What went wrong with my marmalade?
- Krista G.
This week I attempted making and canning marmalade for the first time. I thought the tricky part would be the canning part, but it turned out it was the jam that caused the trouble. (Actually, the truly tricky part was finding mason jars in NYC.) The problem is that it never set up.
I had a recipe for tangerine vanilla bean marmalade. And here is where I may have taken too much liberty -- I substituted limes for tangerines, though using the same amount (two pounds). The recipe said it would take around 1 hour, 20 minutes to jell (or is that gel?) about the same time it would reach 210 degrees. Most other recipes I looked at never cooked the jam for more than 30 minutes.
I know pectin would be the obvious culprit. I didn't add any commerical product (the recipe didn't call for it). And citrus fruit should have adequate pectin by itself, right? Unless, it was completely over ripe, perhaps...
Does anyone know where I went wrong? I intended to give home made marmalade as Christmas presents and now I'm back to the drawing board. Please help my second attempt this weekend to be less traumatic.
re: jen kalb
It did reach the temperature and cooked for about 1.5 hours (though the recipe called for a gentle boil, where others I saw seemed to call for a more vigorous boil for a shorter duration). When I left the house this morning, it seemed syrupy, and not jelly-like at all. I canned the marmalade anyway, on the off chance it'd set up overnight. Apparently it didn't. Could I have overcooked it?
It isn't the small amount of pectin that might naturally occur in the citrus fruits you are using that would thicken your marmalade. It is getting the sugar to the right temperature. A gentle simmer will reduce the amount of water in your pot, but won't get the sugar hot enough to thicken (? soft ball stage). The best thing to do is to use a candy thermometer. Or go ahead and use pectin. You don't lose points for it.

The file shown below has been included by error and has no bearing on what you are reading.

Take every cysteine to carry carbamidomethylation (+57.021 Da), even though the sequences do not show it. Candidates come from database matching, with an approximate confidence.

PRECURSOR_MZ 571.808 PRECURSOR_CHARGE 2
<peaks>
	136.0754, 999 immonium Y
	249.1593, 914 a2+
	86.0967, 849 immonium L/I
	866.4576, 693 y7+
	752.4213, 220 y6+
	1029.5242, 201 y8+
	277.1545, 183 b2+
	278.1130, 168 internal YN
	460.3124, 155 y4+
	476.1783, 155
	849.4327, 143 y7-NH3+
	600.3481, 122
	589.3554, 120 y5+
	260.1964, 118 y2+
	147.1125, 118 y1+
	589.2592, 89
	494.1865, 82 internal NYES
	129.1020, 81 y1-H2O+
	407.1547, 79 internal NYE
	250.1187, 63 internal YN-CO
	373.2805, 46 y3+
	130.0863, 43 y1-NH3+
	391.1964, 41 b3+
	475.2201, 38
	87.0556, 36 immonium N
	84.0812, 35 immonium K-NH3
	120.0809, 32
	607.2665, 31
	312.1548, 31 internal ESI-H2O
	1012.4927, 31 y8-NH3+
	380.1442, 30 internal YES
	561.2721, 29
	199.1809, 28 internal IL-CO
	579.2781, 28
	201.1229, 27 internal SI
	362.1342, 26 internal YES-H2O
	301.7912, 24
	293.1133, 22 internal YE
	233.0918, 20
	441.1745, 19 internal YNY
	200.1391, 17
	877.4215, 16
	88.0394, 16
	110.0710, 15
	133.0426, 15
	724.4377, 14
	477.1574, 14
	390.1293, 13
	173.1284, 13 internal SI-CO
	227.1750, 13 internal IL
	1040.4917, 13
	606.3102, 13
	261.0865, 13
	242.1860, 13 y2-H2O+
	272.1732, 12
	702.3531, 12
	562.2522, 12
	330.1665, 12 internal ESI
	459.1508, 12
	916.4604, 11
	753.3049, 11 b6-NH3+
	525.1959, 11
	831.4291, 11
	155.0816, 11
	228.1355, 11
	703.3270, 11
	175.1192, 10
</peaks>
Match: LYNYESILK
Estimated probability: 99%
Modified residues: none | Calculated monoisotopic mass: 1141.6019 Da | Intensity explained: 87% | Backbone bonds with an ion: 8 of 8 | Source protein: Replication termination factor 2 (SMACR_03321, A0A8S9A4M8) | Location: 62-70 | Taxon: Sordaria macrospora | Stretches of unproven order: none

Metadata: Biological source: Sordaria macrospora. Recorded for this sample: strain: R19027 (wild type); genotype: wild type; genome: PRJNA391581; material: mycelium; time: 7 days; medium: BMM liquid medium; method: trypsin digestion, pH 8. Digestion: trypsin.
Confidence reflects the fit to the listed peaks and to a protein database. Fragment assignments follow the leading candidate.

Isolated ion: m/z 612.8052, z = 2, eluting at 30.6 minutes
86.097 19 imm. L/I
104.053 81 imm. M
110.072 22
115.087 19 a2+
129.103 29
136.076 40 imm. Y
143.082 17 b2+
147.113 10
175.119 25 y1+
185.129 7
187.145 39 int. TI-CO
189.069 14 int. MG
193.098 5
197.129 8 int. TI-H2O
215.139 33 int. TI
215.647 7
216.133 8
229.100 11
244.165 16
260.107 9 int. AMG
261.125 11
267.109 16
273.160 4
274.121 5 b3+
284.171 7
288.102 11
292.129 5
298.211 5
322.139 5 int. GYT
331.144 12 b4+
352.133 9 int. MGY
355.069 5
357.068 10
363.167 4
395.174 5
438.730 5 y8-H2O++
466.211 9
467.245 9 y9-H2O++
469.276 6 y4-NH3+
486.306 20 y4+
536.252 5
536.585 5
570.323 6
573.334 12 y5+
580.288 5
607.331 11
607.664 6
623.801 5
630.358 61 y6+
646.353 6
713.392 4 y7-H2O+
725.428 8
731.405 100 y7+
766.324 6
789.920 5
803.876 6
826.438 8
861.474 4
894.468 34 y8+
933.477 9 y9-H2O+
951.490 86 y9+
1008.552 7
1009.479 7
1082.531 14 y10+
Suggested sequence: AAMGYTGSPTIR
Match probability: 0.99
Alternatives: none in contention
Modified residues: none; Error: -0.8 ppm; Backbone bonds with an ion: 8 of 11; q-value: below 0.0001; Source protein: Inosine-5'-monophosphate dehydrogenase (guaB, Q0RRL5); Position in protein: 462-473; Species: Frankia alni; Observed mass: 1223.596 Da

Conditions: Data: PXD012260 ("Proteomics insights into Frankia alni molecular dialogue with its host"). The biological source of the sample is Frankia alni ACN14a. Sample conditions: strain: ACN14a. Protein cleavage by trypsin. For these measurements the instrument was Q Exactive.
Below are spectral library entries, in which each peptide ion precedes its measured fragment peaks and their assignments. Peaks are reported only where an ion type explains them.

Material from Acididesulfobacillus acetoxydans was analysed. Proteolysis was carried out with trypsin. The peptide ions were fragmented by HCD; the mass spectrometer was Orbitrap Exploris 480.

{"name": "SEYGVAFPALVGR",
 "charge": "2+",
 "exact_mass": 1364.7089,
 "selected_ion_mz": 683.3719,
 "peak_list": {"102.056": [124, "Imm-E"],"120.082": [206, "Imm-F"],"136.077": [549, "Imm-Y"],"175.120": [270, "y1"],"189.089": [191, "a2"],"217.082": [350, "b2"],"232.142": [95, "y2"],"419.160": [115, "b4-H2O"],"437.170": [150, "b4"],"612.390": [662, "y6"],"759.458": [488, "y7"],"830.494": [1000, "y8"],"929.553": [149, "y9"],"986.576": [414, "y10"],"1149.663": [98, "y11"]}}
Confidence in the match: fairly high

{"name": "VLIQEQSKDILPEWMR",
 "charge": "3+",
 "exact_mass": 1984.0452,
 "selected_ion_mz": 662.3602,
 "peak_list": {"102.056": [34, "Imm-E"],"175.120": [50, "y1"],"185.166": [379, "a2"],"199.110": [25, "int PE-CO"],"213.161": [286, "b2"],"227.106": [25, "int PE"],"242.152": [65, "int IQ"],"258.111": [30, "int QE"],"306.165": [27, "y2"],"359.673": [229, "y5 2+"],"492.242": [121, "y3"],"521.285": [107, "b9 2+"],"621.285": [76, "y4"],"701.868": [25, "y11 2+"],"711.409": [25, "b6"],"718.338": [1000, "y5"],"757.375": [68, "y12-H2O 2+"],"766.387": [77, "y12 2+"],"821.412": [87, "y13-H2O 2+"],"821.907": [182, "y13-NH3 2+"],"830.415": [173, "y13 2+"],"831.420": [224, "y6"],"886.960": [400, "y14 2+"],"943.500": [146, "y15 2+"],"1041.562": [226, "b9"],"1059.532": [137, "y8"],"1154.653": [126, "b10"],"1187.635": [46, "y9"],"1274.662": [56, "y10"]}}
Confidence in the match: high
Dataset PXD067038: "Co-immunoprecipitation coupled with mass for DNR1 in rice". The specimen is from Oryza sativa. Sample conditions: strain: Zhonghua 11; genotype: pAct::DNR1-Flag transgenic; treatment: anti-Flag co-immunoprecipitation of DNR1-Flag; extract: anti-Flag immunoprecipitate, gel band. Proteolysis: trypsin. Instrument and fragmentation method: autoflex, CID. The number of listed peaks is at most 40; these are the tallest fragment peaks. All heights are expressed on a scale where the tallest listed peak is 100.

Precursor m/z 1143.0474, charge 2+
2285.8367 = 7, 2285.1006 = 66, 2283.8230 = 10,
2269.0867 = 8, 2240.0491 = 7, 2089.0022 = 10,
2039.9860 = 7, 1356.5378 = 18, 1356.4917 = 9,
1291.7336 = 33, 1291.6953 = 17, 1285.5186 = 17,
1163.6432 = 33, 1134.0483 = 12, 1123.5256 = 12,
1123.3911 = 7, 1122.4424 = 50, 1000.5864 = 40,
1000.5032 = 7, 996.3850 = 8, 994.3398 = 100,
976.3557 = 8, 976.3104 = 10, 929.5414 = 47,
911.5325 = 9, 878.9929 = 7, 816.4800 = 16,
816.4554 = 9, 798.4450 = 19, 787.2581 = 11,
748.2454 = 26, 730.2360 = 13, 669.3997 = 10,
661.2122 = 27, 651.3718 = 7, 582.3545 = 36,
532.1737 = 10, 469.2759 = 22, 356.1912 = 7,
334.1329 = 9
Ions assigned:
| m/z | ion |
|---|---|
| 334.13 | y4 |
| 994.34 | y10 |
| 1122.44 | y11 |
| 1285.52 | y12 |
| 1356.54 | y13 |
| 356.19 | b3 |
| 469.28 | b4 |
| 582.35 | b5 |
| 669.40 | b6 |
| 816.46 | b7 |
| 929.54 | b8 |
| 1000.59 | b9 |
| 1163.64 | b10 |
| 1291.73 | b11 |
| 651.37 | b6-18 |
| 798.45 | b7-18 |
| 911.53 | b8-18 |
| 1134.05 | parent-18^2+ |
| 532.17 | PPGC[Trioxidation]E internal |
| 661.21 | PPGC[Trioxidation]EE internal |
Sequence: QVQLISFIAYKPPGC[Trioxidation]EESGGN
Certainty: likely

I haven't done it for a few years, but I used to make lots of orange marmalade. I used the recipe from "Great British Cooking, A Well Kept Secret" by Jane Garmey. Here are a few points to remember
1. The setting temperature is, I think, 220 or 222 degrees F, not the 210 you mentioned. Any canning cookbook or general cookbook, such as "Joy of Cooking" will have the exact temperature.
2. The recipe I used was for a very large quantity, 9 oranges, 6# of sugar and 21 cups of water, and it always took what seemed like FOREVER to get to the proper temperature. The amount of time given in the recipes was always too short.
3. Overcooking would not make it syrupy, rather it would make it more solidly jelled. I always went a few degrees over the required temperature to be sure to achieve a good set.
4. Much of the pectin in the fruit is concentrated in the seeds. I always included the seeds, tied up in cheesecloth in the cooking process, and removed them when the marmalade was done.
5. My marmalade always took a few days to set fully, escpecially if the weather was hot or humid.
You can dump everything out and reboil it to the proper temperature, and recan it in sterilized jars with new dome lids.
re: ruth arcone
Thanks to everyone for their advice. All I can figure is that my marmalade did not reach the proper temperature, even though it seemed like it was cooking for ages. The recipe I used called for a "gentle" boil and I may have taken that too literally. Every other one I've looked at since uses terms like "brisk" or "rolling."
I'm debating whether or not I should add the vanilla beans in my second attempt. They seem harmless enough, but maybe they threw off the ph or something (though this doesn't seem likely). I did include the seeds, membranes, rinds -- all that good pectin-containing matter.
Far-away friends will now be recieving these as New Year's gifts rather than Christmas ones. But as they say better late than never.